Kristy McBain backs ski industry calls for additional support six months from peak season

Michael Sharkey (centre) says his hotel has survived with 'good luck and a bit of good management'. Picture: Dion Georgopoulos
Michael Sharkey (centre) says his hotel has survived with 'good luck and a bit of good management'. Picture: Dion Georgopoulos

The snow industry hopes Australians will be "gun-shy" over international travel over summer and opt for regional holidays to support struggling businesses.

Despite the NSW South Coast welcoming beachgoers as restrictions eased, businesses relying on the $2 billion ski industry are facing another six months before their next peak season.

The NSW southern highlands have been disrupted for seven consecutive school holiday periods since COVID-19 followed the Black Summer bushfires.

The latest spate of lockdowns across NSW and the ACT choked the flow of customers looking for a winter holiday.

Australians have proven eager to head overseas, with Qantas reporting a dramatic uptake in international flights immediately after the international border opens next month.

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But uncertainty over cost, vaccine certificates and locations lingers.

The owner of Cooma's Alpine Hotel Michael Sharkey hoped the region could capitalise over summer.

"I don't know how well international travel will fly for the next couple of six months, just until everything settles right down," he said.

"We're hoping summer's good with regional travel, because people hopefully are a bit gun-shy about going overseas."

Mr Sharkey said the Alpine had performed "terribly" throughout COVID-19, estimating 98 per cent of bookings had been lost.

"A lot of accommodation revenue in particular, which is sort of over the winter cream, has gone by the wayside," he said.

And despite entering lockdown just weeks after Sydney, it was ineligible for the same support offered to Sydney businesses, leaving many owners feeling "a bit left out".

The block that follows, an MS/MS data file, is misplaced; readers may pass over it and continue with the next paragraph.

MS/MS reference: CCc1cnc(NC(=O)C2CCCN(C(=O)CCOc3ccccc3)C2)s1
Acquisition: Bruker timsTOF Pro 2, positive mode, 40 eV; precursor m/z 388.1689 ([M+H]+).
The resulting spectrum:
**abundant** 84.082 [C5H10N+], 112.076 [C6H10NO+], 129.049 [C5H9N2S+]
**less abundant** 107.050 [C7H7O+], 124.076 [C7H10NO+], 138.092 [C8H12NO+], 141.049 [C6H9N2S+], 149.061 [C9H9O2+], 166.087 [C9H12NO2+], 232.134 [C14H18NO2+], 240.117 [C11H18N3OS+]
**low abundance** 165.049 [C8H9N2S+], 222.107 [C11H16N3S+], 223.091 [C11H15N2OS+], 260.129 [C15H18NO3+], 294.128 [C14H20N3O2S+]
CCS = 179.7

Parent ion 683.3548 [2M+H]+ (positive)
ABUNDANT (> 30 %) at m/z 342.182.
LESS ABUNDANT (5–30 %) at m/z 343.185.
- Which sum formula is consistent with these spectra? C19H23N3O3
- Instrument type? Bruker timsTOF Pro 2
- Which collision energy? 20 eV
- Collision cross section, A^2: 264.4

JobSaver had gone some way to easing the crisis, Mr Sharkey said. But the $5000 in business support offered by the NSW government, available when the hotel suffered 10 or more cancellations, covered just 5 per cent of losses, he estimated.

Kristy McBain wants more support for the hard-hit industry. Picture: Karleen Minney

Kristy McBain wants more support for the hard-hit industry. Picture: Karleen Minney

Mr Sharkey said the business had stayed afloat through "good luck and a bit of good management".

It had recouped around one-tenth of its weekly turnover through takeaway and home delivery, which kept his kitchen staff employed at reduced hours.

The NSW South Coast is set for an influx of tourists over summer, with Canberrans now able to travel to the region.

National Retail Association chief executive Officer Dominique Lamb warned the ski industry faced 20,000 job losses without additional support.

And Labor MP Kristy McBain said many businesses made between 60 to 70 per cent of their revenue during peak seasons - winter in the alpine regions, and summer on the coast.

"When people start travelling around, it won't be an easy fix," she said.

"So many of those businesses will have to wait until next winter. To be able to start to see customers come back.

Ms McBain warned an alpine support package in Victoria had not been replicated in her electorate, despite retailers meeting with the treasurer and NSW government.

"They have done a huge range of consultation with their members across the region, and they're just getting zero traction with both levels of government," she said.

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This story Alpine regions hope for 'gun-shy' international travel tourism boost first appeared on The Canberra Times.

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